“If we continue having wet summers, I think there is potential of SDS becoming more of an issue in more areas,” said Malvick.
Can SDS weather Minnesota winters?
Hall has focused on the effects of cold stress has on F. virguliforme, and she hopes to pinpoint the lowest temperatures that the pathogen can still survive. The data she collects will help researchers estimate how likely it is for the pathogen to survive in the soil through ever-warming winters.
“The summer rainfall pattern favors the disease. If the winters truly are warmer, or at least if we don’t have a lot of extremely sub-zero weather, the SDS pathogen may have a greater chance of surviving. It may increase the risk,” said Malvick.
Many soybean varieties have some level of resistance to SDS, but the trend is inconsistent. For example, few northern climate-adapted soybean lines (used by growers in the northern part of the state) are highly resistant.
“Resistance is not an absolute plus or minus. It’s on a scale. There are a good number that have a high level of resistance, but there is still a great number with low levels of resistance,” said Malvick.
A seed treatment for SDS has also been on the market for around 3-4 years, which has proven an effective management tool for growers. Other products are likely to be registered and available soon.
Past research and field observations also suggest that soybean cyst nematode, a plant-parasitic roundworm that attacks the roots of soybeans, is sometimes correlated to SDS infection.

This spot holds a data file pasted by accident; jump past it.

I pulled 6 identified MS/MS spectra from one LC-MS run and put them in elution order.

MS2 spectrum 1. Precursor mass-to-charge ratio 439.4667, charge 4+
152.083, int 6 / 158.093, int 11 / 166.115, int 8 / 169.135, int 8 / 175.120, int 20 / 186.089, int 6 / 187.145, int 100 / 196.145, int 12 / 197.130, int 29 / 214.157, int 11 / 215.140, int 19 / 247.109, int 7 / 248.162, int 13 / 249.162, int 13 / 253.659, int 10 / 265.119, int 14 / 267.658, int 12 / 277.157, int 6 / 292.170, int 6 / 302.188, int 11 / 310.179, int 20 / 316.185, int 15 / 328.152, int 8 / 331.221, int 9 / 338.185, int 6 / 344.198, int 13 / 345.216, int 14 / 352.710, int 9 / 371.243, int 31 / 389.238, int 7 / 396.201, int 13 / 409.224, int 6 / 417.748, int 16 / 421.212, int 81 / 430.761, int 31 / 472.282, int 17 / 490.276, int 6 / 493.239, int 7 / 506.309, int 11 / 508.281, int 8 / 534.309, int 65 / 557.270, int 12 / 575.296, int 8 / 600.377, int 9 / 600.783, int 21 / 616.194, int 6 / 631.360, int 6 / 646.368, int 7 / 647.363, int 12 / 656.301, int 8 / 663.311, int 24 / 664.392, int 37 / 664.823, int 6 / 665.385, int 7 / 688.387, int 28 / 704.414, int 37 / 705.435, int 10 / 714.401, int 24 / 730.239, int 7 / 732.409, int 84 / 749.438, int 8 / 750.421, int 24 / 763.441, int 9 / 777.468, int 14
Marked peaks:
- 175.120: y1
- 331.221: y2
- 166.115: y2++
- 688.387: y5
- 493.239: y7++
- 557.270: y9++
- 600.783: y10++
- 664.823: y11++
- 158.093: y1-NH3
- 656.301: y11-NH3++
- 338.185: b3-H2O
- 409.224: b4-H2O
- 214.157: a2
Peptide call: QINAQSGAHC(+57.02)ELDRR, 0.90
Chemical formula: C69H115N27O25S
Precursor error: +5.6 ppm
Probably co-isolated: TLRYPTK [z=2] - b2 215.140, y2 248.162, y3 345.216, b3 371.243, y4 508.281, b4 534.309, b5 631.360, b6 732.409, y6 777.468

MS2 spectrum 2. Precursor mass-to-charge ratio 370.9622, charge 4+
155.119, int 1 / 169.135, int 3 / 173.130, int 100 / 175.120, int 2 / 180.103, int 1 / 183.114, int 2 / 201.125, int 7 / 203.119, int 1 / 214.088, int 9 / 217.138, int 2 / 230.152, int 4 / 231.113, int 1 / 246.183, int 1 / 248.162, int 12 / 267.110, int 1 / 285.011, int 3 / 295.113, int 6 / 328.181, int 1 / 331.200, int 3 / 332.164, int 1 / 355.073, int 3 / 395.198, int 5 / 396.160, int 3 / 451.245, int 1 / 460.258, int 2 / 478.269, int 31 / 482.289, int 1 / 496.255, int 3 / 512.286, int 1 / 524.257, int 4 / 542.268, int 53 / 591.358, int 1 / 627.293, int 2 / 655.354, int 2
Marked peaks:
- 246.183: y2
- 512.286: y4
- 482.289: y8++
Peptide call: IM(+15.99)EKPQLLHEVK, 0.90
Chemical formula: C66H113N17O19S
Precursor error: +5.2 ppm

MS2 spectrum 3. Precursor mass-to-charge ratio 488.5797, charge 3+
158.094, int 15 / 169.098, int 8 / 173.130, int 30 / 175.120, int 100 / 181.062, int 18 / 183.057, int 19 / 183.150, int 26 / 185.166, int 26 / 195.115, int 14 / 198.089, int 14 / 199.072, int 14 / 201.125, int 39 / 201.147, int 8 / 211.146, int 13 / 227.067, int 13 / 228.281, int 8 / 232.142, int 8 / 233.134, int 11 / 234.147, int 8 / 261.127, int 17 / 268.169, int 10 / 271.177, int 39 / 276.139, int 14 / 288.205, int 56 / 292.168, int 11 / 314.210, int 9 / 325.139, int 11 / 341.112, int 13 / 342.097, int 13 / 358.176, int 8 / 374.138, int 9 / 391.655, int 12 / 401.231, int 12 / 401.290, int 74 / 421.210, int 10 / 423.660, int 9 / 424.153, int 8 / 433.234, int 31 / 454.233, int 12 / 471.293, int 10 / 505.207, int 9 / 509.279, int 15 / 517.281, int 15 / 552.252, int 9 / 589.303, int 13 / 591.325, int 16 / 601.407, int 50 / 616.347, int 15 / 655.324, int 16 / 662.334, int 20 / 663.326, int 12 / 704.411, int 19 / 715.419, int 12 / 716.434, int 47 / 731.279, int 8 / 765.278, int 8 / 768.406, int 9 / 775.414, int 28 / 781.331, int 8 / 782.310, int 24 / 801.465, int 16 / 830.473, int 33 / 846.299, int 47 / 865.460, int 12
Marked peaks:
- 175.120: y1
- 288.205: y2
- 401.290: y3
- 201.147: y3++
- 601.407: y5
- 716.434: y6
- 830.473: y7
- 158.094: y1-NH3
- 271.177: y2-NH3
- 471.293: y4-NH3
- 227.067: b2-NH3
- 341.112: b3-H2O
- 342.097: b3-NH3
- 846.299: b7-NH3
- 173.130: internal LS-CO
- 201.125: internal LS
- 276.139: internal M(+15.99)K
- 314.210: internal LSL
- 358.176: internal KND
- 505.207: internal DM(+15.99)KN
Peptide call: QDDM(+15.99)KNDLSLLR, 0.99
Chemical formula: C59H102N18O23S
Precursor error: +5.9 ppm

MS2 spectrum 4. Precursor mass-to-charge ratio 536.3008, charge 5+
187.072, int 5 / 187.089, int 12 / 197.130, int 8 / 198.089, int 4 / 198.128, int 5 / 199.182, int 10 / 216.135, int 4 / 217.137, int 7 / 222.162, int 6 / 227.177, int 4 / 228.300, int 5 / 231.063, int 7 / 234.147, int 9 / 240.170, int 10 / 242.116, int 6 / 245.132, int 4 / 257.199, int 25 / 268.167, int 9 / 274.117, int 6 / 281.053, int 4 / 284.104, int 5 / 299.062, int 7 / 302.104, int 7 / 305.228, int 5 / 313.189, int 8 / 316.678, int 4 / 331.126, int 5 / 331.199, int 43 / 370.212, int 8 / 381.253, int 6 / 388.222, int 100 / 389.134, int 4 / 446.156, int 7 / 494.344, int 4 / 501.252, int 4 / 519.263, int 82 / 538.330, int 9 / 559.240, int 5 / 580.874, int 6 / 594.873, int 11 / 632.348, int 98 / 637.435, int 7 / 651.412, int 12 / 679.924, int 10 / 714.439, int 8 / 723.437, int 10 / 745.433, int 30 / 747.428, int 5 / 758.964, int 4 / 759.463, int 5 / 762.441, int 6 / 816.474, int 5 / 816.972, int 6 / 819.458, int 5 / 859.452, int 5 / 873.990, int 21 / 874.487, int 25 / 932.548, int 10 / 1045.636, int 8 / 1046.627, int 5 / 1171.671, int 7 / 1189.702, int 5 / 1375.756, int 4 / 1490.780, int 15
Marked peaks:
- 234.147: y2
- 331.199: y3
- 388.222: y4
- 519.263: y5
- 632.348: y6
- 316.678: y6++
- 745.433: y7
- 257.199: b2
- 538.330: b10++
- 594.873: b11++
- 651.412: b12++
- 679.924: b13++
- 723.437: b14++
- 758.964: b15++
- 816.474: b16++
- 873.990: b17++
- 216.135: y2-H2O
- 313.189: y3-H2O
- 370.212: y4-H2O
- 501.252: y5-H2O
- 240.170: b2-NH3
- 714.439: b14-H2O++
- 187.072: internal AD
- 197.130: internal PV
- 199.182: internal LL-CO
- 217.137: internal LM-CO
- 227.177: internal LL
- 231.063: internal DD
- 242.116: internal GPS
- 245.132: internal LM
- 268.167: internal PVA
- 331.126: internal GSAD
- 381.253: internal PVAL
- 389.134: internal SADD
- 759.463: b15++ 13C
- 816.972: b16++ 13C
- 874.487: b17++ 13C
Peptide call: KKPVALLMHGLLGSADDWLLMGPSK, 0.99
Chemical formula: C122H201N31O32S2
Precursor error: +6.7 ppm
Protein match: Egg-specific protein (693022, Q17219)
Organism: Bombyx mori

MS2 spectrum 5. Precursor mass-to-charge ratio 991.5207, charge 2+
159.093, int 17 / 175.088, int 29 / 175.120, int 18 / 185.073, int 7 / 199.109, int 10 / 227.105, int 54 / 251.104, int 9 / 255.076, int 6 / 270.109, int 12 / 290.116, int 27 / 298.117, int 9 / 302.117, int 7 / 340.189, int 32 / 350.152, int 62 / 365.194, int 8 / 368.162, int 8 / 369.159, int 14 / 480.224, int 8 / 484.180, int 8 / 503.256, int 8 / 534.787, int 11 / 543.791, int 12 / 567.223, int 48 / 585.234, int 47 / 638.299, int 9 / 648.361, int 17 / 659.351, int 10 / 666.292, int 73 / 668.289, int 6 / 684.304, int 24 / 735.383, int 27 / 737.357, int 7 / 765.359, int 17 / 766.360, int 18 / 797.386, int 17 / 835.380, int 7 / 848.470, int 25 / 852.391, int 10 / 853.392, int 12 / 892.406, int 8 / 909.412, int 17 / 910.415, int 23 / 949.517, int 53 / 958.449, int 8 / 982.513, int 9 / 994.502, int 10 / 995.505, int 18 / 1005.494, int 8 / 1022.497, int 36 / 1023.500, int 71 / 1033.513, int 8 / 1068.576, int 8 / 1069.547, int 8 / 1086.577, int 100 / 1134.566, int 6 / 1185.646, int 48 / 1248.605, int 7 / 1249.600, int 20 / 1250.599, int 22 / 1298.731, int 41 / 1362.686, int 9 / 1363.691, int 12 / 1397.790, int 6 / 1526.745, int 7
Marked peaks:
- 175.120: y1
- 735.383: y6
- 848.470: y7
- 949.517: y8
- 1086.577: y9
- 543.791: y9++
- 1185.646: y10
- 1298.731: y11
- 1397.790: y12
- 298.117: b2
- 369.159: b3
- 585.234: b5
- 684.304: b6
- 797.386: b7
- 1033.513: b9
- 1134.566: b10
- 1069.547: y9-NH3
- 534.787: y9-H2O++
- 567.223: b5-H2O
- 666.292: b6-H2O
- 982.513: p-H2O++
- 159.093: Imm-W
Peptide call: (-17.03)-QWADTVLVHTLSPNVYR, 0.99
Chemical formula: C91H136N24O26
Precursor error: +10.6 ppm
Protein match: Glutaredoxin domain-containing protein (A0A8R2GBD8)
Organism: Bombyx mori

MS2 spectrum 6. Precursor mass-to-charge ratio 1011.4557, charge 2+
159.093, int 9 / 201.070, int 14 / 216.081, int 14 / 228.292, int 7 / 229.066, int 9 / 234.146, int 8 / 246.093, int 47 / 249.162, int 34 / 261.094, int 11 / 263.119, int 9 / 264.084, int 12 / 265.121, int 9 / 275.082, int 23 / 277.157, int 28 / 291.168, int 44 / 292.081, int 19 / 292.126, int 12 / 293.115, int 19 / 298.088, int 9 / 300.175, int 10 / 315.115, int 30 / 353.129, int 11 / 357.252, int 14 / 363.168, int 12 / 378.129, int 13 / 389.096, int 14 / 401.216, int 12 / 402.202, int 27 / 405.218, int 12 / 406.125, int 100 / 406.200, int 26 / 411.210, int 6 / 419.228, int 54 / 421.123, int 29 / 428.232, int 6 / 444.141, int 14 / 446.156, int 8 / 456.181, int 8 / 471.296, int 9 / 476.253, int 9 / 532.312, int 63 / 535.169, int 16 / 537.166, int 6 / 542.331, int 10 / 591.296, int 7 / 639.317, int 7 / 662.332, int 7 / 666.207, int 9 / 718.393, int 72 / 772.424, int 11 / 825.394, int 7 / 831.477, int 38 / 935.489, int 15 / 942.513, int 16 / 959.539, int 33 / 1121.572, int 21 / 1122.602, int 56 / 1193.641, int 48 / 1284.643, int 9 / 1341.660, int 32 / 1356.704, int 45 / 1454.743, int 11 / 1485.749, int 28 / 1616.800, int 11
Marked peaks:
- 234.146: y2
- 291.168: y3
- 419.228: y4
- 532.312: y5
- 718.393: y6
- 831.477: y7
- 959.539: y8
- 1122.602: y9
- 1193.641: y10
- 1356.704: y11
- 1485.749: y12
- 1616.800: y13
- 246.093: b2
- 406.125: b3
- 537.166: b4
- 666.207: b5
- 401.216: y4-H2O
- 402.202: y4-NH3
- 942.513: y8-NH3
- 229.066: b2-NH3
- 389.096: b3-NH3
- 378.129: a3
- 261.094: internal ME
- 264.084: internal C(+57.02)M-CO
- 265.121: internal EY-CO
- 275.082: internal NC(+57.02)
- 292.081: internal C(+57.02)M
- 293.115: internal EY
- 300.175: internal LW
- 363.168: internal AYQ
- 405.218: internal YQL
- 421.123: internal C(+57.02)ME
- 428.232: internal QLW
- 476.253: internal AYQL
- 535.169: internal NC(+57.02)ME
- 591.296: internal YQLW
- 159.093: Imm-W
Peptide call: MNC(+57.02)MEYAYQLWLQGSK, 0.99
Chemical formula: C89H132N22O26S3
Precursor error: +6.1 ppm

“I would say the entire association between SDS and SCN is still not well understood. We’re working on methods to actually test it,” said Olarte.
It is possible that the cysts that grow from SCN fall off into the soil, providing an environment for SDS to colonize them. Another possibility is that the stress put on the plant by the cysts causes the infection of SDS to progress. Malvick and his team are taking a look at these connections but are still in the early stages of the work.
“I feel like this work will directly impact management for farmers,” said Hall.
“I feel like our work will directly impact management for farmers.”
The team is currently calling on you for plant samples to enable them to determine where the pathogen is spreading in the northern half of Minnesota. If you would like to aid in the research of this disease, click this link to find the sampling steps for detection of F. virguliforme.
Funding for this project was provided by the Environment and Natural Resources Trust Fund as recommended by the Legislative and Citizen Commission for Minnesota Resources.
Learn how you can aid in Minnesota SDS research and receive free soybean disease sampling at this link.
Also check out our 'Meet the Researcher' Q+A with Rebecca Hall.
About the Author
Maggie Nesbit is a Communications Intern with the Minnesota Invasive Terrestrial Plants and Pests Center (MITPPC). She is a double major in English and Strategic Communications at the University of Minnesota. In her spare time, Maggie enjoys running, hiking, reading and spending time with friends and family. Maggie's position is funded by a grant from the Minnesota Soybean Research & Promotion Council.